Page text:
US-CERT posted a new Tactical Alert (TA18-106A) based on a combined intelligence effort between the Department of Homeland Security (DHS), the Federal Bureau of Investigation (FBI), and the United Kingdom’s National Cyber Security Centre (NCSC). It provided an alert on network devices being exploited by Russian state-sponsored actors. Network device targets include but are not limited to government and private-sector organizations, critical infrastructure providers, and the Internet service providers (ISPs) supporting these sectors. The TA outlines details on the tactics, techniques, and procedures (TTPs) used by Russian state actors. The purpose of the TA was to inform the public about the Russian government campaign.
While this report notes that the U.S. Government has been tracking malicious activity on network devices carried out by actors backed by the Russian Government, the information in this tactical alert was derived from private and public sector sources. It is hard to distinguish where the sources were disseminated from as the cited material was only from past alerts and vendor advisories. With that said, the report does provide some general information on how to mitigate against various attack vectors. The report also highlights a generic “cyber kill-chain” that the malicious actors might be using. Security practitioners are already aware of the Information in the tactical alert. Even though there is no evidence publicly disclosed of the “attacks” being part of a larger campaign, the increased aggression of the west with regards to the recent attacks on Syria has most likely raised the warning level of a potential cyber attack by US-CERT. Most of the recommendations on this report have been published by Cisco Talos Intelligence and Cisco PSIRT (product security incident response team) referencing general network devices that use Cisco Smart Install (SMI).
Russian malicious actors like to find the weakest and easiest link in order to begin their exploitation, which offers the threat actors an “easy” way in, with minimum resources and effort exhausted. Some of the attack surface the malicious actors might target are legacy protocols, bad security practices, and poorly defended network devices. I will highlight TA18-106A below.
CYBER KILLCHAIN OUTLINED BY TA18-106A
Stage 1: Reconnaissance
Stage 2: Weaponization
Stage 3: Delivery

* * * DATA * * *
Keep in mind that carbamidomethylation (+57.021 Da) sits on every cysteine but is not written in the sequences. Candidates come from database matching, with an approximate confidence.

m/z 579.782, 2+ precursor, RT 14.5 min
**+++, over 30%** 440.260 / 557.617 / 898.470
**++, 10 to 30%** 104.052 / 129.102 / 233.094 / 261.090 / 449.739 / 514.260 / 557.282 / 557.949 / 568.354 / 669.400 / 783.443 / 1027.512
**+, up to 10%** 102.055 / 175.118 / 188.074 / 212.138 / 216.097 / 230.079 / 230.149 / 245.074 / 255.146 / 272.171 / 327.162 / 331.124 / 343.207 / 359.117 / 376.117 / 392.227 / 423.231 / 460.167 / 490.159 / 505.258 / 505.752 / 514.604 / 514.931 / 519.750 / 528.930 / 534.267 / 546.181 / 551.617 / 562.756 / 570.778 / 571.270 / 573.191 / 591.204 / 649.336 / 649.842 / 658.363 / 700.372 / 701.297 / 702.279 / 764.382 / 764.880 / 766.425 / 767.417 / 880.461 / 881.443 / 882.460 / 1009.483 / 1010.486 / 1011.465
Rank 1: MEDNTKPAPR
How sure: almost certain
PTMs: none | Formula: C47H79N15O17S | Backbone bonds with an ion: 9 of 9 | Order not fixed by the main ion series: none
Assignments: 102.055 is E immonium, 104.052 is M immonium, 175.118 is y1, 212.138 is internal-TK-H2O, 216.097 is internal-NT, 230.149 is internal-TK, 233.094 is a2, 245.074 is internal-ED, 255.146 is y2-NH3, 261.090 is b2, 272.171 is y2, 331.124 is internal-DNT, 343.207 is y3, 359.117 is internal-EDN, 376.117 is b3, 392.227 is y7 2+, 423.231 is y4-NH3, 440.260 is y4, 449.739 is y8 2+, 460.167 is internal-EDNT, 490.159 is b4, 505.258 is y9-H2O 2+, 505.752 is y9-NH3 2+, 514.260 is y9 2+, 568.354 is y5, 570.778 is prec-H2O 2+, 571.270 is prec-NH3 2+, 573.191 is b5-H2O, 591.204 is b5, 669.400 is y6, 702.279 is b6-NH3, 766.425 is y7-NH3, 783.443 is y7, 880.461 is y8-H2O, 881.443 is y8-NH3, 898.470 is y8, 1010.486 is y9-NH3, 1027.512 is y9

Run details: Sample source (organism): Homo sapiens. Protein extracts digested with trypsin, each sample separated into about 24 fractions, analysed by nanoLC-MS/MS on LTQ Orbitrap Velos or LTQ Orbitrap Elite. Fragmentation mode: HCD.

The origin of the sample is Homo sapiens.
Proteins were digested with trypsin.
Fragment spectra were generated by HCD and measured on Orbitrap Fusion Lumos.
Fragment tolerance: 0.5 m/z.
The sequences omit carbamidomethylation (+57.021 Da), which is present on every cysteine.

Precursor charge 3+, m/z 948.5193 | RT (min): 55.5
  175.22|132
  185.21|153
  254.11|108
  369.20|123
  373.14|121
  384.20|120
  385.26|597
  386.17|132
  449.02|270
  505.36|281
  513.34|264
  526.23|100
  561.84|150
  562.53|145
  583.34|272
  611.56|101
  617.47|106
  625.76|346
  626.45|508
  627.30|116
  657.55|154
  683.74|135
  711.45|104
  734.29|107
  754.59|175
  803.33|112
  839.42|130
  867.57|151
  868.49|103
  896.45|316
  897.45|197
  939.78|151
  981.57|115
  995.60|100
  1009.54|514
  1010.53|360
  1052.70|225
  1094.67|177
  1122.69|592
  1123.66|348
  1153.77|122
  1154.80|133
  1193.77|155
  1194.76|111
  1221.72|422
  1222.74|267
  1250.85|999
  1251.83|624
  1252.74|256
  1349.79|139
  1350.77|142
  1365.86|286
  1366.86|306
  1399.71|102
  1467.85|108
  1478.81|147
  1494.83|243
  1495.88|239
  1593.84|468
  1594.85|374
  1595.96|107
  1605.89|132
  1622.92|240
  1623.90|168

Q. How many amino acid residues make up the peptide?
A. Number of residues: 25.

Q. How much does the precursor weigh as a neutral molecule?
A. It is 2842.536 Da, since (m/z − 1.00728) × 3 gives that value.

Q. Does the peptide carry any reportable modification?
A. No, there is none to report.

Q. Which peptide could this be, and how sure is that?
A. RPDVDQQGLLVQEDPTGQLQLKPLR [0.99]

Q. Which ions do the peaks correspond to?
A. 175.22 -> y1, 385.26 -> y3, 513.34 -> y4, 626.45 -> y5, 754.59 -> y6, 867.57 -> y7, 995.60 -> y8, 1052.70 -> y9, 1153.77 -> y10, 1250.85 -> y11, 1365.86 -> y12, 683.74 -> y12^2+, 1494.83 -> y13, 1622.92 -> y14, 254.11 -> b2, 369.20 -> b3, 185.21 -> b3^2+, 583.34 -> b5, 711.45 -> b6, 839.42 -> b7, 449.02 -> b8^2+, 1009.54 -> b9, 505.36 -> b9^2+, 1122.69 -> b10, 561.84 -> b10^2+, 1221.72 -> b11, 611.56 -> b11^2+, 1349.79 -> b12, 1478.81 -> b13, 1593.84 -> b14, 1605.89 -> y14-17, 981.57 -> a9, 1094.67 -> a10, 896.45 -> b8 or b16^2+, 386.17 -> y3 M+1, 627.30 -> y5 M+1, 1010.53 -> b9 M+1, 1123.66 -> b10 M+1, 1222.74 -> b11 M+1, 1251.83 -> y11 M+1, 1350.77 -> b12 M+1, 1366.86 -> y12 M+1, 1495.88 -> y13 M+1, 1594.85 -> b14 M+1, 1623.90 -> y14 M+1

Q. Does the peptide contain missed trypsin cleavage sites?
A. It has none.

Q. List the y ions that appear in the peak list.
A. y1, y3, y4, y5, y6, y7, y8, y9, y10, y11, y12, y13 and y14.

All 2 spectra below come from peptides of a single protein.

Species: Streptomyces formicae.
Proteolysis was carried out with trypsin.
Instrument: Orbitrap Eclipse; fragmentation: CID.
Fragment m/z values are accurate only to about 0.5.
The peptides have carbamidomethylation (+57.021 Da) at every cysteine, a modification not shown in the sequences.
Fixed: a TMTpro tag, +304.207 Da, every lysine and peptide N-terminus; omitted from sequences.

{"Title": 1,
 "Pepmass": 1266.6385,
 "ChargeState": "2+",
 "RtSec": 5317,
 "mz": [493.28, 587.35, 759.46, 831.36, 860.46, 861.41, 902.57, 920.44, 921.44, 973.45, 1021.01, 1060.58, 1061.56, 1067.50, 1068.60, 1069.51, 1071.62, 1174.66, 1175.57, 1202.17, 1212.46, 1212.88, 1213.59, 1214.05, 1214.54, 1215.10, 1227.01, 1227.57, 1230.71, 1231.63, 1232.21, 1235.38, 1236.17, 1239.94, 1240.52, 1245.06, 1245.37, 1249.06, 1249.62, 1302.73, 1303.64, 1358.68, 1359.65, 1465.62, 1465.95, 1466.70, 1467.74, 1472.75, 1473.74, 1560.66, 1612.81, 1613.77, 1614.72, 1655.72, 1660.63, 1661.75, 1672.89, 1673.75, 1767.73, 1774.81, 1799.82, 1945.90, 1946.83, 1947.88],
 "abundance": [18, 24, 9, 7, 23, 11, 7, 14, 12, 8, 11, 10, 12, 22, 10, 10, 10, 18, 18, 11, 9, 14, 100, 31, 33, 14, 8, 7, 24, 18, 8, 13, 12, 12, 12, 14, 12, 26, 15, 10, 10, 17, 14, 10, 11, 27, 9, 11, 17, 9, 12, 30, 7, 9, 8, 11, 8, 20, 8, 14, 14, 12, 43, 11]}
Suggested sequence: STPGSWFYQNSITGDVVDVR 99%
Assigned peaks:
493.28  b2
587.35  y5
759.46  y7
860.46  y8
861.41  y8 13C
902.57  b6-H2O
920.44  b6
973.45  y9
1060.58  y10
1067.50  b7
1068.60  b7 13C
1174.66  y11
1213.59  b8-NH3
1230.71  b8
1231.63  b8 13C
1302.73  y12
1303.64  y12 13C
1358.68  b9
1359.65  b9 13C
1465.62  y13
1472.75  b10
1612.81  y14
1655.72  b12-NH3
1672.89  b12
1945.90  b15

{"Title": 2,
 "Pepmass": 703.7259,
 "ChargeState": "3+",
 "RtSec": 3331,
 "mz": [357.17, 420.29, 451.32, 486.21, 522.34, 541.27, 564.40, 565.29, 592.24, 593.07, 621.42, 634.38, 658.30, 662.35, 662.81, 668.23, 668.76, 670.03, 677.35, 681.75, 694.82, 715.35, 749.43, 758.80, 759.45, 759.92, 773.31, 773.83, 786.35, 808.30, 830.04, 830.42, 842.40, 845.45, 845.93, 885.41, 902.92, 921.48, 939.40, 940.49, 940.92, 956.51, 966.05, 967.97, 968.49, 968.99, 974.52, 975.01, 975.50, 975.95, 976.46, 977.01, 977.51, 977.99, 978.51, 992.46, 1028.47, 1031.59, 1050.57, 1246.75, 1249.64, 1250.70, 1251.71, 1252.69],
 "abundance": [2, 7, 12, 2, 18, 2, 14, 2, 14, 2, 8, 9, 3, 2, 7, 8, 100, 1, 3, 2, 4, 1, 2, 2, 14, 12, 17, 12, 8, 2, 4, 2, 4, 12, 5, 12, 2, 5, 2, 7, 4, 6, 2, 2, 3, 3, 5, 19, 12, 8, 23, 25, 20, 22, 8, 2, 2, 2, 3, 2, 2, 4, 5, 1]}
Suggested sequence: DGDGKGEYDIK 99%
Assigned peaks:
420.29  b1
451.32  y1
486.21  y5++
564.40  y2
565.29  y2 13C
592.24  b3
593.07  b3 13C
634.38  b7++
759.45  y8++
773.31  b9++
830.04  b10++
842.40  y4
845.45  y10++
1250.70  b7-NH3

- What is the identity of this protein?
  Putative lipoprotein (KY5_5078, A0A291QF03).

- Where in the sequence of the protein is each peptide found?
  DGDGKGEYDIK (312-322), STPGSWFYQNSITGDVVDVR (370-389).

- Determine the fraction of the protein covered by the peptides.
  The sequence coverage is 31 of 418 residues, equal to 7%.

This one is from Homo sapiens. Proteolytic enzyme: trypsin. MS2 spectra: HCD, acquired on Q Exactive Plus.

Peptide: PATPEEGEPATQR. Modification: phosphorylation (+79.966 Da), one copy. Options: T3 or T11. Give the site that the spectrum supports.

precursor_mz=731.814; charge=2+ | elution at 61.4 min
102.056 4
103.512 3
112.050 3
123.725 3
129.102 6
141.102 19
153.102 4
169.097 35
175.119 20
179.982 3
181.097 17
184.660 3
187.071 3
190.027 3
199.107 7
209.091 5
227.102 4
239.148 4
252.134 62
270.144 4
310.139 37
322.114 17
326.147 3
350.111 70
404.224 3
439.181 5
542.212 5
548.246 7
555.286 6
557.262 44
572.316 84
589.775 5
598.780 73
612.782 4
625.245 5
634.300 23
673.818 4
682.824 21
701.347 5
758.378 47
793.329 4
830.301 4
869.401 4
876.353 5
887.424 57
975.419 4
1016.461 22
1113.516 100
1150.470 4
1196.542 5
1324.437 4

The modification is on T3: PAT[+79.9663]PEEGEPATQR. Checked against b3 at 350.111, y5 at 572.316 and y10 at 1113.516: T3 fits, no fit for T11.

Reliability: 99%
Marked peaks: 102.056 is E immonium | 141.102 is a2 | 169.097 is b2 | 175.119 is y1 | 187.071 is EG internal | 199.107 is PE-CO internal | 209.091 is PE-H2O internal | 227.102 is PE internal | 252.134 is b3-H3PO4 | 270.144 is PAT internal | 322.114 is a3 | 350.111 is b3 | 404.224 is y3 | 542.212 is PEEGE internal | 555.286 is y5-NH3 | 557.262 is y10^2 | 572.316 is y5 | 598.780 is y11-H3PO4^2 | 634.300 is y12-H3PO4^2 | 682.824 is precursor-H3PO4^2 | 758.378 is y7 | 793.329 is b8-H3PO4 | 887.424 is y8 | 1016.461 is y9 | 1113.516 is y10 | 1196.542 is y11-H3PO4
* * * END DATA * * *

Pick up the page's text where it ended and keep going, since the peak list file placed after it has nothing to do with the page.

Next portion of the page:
Stage 4: Exploitation
Stage 5: Installation
Stage 6: Command and Control
Traffic to Analyze
The report recommends inspecting the following traffic: Telnet, SNMP, TFTP, SMI, SIET, and GRE tunneling.
- Telnet is a legacy unencrypted protocol that should be disabled. If it is required for legacy reasons, inspect port 23 as suspicious commands strings may be visible across the network.
- Review port 161/162 for SNMP packets. If SNMP is enabled, make sure the traffic is between trusted devices.
- Verify that TFTP traffic is not going outbound to an unknown external network.
- SMI is a management interface protocol used by Cisco routers to be configured without interaction and with no interaction from an administrator.
- Review traffic logs on port 4786 when analyzing SMI.
- GRE Tunneling enabled devices should also be inspected on port 47.
Smart Install Exploitation Tool (SIET): A exploitation tool built in python that leverages Cisco’s Smart Install on network devices by generating tcp packets with specific payloads and trivial file transfer protocol (TFTP) server emulation.
- Syntax Example:
a. sudo python siet.py -h
b. sudo python siet.py -g 192.168.0.1
c. sudo python siet.py -c 192.168.0.1
- Syntax Example:
Generic Routing Encapsulation (GRE): “A tunneling protocol developed by Cisco that encapsulates a wide variety of network layer protocols inside virtual point-to-point links over an Internet Protocol internetwork” source
Mitigation techniques and recommendations
- Do not use unencrypted protocols
- Do not allow Internet access for management devices
- Disable legacy unencrypted protocols
- Change default passwords
Generic Mitigation for SMI:
- Disable SMI
- If SMI cannot be disabled, do the following
- Setup a strict ACL
- Monitor traffic logs in port 4786
- Do not design products to use unencrypted protocols
- Do not design products with unauthenticated services
a. Require customers to change default passwords
b. Integrate with YARA rules
Security Vendor Recommendations:
- Produce and publish YARA rules when malware are discovered on network devices
a. YARA is a security-industry standard that uses a rule based approach to be able alert on malware families
- Do not field equipment to customers with unencrypted protocols and unauthenticated services
- Disable unencrypted protocols and unauthenticated services
- Plan to upgrade legacy field equipment
- Apply security updates and firmware updates to field equipment
Update: On April 19, 2018, an industry partner notified NCCIC and the FBI of malicious cyber activity that aligns with the TTPs and network indicators listed in this Alert. Specifically, the industry partner reported the actors redirected DNS queries to their own infrastructure by creating GRE tunnels and obtained sensitive information, which includes the configuration files of networked devices.